Growing Crime Alert Issued During Town Hall Meetings

Top Law Officer Urges Citizens to Join Fight Against Unfriendly State Laws

Trevor Phipps

During a series of town hall meetings, sponsored by Teller Rifles and several area nonprofits, Sheriff Jason Mikesell hit the alarm bell and listed a slew of issues currently facing his agency and the entire county.

The conversations were loosely focused on topics such as crime, homelessness and illegal immigration. These issues have gained more attention locally and throughout the Pikes Peak region.

At the final forum, held at the sheriff department headquarters in Divide on March 8 before a packed, standing-room-only crowd, Mikesell updated the public on alarming statistics surrounding crimes and dangerous incidents his department battles on a daily basis. The sheriff also went into detail about a number of proposed legislative bills that are hitting the state legislative debate floor, some of which the sheriff and the county commissioners have testified against.

The sheriff also answered a number of questions from concerned residents. The questions covered a wide range of topics, and even focused on the growing presence of homeless camps and concerns about ATV riders driving illegally on county roads.

The bottom line is the sheriff needs help from the community. Mikesell stressed the importance of calling the sheriff’s office when residents witness crimes such as unruly ATV and motorcycle riders. He also urged residents to write their state representatives and show up at the state capitol in Denver to join the county officials’ fights against legislation that could prove damaging for Colorado’s rural populations.

According to the sheriff, their department fielded nearly 39,000 calls for service in 2023. He said that the department is currently experiencing unprecedented growth that has led to more calls for emergency service and more crime across the board.

According to the most recent census taken in 2020, Teller County had just over 25,000 residents but that number has since grown in the last four years. Mikesell also said that he didn’t trust the last census numbers since they were taken in the height of the COVID-19 pandemic and the numbers seemed to be off.

Huge Crime Explosion

The sheriff said that he can tell by his department statistics that the area has seen exponential growth that hasn’t been accounted for. He told the crowd that the sheriff’s office has experienced a significant rise in the number of crimes including both major and minor offenses.

“Our major calls for service like homicide, attempted homicide, assault and sexual assault those types of crimes have seen about a 33 percent increase last year from the previous year for all major crimes,” Mikesell explained. “For less than major crimes for what we are calling medium priority calls we had a 38 percent increase. Our low priority calls like VIN inspections or low-level harassment calls those are up about 36 percent.”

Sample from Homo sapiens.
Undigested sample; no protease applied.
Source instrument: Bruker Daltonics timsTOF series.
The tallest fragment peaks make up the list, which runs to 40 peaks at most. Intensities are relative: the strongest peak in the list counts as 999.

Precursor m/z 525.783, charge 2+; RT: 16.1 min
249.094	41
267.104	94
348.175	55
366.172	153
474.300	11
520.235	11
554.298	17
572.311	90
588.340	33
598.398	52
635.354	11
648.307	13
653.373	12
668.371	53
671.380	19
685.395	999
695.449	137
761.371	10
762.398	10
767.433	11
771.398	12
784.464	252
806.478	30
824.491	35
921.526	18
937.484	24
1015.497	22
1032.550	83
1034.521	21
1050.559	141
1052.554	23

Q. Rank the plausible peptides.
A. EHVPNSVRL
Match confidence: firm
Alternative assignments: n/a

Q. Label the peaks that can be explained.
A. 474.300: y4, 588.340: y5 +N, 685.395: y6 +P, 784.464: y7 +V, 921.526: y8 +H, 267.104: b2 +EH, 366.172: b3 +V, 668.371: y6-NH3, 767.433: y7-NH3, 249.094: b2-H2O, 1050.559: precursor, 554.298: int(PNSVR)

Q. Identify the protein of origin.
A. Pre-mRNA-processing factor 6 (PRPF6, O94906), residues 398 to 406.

The sheriff said that the increase in crime has depleted the department’s resources and made it difficult for the agency to do things like regularly patrol subdivisions in the county for traffic violations. However, he did say that even though his force of 24 patrol officers is quite lean, his deputies still made approximately 3,000 traffic stops on county roads in Teller County last year.

He said that the sheriff’s department hasn’t seen an increase in the number of patrol officers allowed since 2014. Therefore, the 24 officers left patrolling seven days a weeks and 24 hours a day are limited with what they are able to do.

“The same deputy force of 24 that I had in 2014 that was only dealing with about 14,000 calls for service is now dealing with over 38,000 calls for service,” Mikesell said. “It’s coming to the point where it is a breaking point. I am breaking people and I don’t want to do that anymore. So, we are working through those things with the commissioners.”

More People Visiting and Recreating in Teller County

The increase of call for service not only has to do with the growth the county has seen but it also has been affected by the number of people coming to the area. According to the sheriff, the troll attraction in Victor has generated  more than 11,000 visitors a year; while Mueller State Park gets 400,000 people on an annual basis and the national forest now is frequented by 20,000 to 60,000 people per day.

But the sheriff did say that the department was recently able to take steps towards being able to better attract and retain employees at the sheriff’s office. “This year we worked out a way to pay the deputies what market rate is,” Mikesell said. “This is the first time in Teller County history that I know of that we have ever paid deputies market rate. Prior to this year, we were actually 40 to 60 percent below market rate for deputies.”

He also stated that the deputies are now all equipped with Angel Armor bullet-proof vests that can withstand rifle bullets. The county commissioners also agreed to offer the deputies an 8 percent match on retirement funds so deputies can now retire after 20 years.

The county also improved its health care benefits for deputies which has helped the department attract new employees. Currently, the sheriff’s office is fully staffed in all departments for the first time in recent years.

The sheriff then spent some time talking about an increase in recidivism statewide. He said that the department is seeing more repeat offenders because the parole and probation departments in the state have been releasing people from jail, when many of these offenders should still be locked up.

He also encouraged residents to watch the Teller County Sheriff’s Office Facebook Page to find out which proposed bills the sheriff supports and which legislation they have spoken out against.